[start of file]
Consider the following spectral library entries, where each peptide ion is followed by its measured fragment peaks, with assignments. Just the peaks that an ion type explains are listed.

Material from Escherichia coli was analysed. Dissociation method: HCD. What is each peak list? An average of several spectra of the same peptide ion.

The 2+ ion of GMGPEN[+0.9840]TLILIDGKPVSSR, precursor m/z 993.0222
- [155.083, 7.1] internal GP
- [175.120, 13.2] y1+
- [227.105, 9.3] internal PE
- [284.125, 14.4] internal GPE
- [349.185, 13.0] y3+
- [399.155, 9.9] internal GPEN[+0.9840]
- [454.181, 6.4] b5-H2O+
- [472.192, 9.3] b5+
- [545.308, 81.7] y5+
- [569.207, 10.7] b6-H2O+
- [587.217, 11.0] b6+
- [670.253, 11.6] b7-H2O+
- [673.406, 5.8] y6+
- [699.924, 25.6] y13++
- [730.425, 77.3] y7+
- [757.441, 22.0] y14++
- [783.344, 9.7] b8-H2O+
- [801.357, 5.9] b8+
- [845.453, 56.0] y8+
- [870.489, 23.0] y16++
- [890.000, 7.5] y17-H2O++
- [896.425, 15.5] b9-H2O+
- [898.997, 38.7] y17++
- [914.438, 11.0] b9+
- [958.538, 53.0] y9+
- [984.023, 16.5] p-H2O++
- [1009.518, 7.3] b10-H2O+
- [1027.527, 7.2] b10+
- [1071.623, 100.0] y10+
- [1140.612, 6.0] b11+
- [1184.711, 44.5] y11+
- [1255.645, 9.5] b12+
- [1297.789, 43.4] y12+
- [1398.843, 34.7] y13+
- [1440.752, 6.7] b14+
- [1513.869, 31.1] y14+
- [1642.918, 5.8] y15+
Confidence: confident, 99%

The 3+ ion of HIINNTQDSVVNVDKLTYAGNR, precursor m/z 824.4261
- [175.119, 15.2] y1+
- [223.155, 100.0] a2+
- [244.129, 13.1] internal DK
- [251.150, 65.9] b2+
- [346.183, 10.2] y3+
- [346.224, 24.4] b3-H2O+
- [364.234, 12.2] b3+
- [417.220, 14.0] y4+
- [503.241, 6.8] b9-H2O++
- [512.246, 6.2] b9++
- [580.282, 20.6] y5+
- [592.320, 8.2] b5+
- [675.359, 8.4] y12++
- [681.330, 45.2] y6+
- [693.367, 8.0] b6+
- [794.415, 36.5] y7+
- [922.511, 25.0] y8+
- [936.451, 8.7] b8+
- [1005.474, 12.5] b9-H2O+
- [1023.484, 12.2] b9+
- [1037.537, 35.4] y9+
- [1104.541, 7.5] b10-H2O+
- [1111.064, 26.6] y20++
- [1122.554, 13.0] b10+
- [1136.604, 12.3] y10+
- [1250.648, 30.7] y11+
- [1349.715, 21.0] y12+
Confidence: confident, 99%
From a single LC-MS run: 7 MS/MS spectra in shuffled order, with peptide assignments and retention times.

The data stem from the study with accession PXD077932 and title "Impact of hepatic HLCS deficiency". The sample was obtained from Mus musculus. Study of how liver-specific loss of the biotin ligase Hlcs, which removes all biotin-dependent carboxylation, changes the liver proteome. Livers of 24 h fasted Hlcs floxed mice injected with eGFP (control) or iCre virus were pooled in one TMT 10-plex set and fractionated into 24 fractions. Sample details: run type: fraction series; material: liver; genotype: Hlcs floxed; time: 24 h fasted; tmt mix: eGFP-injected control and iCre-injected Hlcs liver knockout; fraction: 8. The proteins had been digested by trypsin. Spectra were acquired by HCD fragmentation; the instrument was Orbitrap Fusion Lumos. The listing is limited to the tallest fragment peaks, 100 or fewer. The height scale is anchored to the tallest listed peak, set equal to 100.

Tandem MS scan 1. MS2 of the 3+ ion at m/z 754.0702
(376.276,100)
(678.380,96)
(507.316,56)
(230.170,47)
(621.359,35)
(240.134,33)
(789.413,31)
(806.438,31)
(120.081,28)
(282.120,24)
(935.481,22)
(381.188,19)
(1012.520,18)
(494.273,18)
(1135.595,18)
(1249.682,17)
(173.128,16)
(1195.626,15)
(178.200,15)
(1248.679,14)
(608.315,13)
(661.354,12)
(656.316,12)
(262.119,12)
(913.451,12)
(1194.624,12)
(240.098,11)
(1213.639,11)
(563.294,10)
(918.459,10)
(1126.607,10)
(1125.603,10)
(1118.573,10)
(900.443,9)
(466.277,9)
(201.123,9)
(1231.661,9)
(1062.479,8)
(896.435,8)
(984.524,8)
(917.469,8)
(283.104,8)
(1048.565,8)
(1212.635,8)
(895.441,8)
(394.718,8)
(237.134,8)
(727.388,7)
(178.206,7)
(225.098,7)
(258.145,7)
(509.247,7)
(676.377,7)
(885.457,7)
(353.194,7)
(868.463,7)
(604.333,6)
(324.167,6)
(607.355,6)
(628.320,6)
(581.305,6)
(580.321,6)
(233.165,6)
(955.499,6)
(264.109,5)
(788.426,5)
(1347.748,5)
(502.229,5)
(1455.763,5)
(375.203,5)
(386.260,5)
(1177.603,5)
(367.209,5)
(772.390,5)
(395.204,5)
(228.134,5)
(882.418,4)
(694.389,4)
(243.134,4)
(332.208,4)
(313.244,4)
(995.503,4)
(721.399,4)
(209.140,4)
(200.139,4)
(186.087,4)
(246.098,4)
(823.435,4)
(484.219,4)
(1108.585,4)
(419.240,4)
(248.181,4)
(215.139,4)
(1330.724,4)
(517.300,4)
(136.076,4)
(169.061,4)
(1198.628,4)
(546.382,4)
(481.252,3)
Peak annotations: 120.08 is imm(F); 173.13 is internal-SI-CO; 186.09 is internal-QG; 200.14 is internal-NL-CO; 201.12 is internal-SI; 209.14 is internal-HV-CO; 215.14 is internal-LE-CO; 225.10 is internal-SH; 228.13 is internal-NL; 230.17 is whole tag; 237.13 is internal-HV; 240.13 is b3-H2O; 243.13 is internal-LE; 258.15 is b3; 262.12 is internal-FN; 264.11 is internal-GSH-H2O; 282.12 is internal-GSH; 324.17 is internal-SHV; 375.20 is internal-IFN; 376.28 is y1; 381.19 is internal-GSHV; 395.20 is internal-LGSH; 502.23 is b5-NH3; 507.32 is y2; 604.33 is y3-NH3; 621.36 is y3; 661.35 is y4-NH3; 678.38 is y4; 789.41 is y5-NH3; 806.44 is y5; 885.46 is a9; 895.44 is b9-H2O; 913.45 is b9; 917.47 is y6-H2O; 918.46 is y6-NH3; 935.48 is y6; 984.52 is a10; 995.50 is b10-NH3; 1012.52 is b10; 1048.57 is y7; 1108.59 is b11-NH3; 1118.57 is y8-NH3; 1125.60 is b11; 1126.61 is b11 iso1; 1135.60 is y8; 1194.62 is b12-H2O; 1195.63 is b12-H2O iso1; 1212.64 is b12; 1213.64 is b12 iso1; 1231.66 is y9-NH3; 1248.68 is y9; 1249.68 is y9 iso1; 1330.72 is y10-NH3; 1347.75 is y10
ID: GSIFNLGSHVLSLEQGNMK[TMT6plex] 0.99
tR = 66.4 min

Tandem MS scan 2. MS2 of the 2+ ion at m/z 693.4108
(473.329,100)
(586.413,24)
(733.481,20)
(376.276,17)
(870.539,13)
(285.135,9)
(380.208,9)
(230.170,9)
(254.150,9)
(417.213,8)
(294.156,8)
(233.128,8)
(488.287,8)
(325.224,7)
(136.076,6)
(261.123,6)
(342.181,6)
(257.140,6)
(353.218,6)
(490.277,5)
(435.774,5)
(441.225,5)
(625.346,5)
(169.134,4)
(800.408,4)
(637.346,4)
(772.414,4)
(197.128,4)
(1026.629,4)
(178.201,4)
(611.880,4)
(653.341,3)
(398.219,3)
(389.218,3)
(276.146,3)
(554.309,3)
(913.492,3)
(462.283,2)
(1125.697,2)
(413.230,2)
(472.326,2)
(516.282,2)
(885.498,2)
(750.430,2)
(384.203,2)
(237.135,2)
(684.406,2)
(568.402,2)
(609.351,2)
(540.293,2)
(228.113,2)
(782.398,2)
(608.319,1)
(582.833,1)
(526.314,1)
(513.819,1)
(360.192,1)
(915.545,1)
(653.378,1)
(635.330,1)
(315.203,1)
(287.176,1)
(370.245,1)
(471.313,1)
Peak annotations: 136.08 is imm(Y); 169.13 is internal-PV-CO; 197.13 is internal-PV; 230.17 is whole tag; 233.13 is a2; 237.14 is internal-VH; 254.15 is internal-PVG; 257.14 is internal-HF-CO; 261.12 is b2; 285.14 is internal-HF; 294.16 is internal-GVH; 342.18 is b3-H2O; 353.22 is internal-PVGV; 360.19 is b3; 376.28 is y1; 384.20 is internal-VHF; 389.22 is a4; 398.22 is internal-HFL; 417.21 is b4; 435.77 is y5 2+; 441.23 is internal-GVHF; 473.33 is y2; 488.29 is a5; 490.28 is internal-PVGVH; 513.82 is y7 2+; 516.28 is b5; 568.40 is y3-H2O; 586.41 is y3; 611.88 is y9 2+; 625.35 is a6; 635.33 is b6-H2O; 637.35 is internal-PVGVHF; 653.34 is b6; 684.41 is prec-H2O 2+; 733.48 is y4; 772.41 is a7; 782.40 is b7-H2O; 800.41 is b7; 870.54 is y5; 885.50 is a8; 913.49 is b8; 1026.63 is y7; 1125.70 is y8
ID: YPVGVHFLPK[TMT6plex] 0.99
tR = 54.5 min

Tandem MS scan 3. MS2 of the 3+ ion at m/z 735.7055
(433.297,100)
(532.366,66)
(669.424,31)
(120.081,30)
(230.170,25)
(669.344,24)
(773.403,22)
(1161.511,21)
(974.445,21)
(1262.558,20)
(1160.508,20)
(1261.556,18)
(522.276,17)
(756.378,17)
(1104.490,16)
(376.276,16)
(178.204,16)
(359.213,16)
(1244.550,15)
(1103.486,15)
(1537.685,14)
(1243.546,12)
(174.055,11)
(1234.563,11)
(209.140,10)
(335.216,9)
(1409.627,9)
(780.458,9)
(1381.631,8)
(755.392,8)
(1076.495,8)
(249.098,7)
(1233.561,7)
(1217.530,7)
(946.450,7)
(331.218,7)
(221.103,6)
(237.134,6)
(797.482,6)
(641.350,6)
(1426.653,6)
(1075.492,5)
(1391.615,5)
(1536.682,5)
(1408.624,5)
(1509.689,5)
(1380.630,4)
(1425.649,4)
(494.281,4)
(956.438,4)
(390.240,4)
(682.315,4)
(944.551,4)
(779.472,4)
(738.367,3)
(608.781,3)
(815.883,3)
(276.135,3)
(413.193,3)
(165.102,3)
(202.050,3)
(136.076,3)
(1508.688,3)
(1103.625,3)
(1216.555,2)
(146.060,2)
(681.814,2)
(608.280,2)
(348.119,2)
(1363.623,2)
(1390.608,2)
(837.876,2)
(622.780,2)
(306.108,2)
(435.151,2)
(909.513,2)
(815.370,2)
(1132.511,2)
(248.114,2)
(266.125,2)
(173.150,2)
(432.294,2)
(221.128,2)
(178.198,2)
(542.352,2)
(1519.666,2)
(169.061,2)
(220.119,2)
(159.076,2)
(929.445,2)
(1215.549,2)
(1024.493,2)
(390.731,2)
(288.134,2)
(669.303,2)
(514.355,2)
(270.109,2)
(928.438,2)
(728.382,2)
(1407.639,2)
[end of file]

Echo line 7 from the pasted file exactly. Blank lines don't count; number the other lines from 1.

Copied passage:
- [284.125, 14.4] internal GPE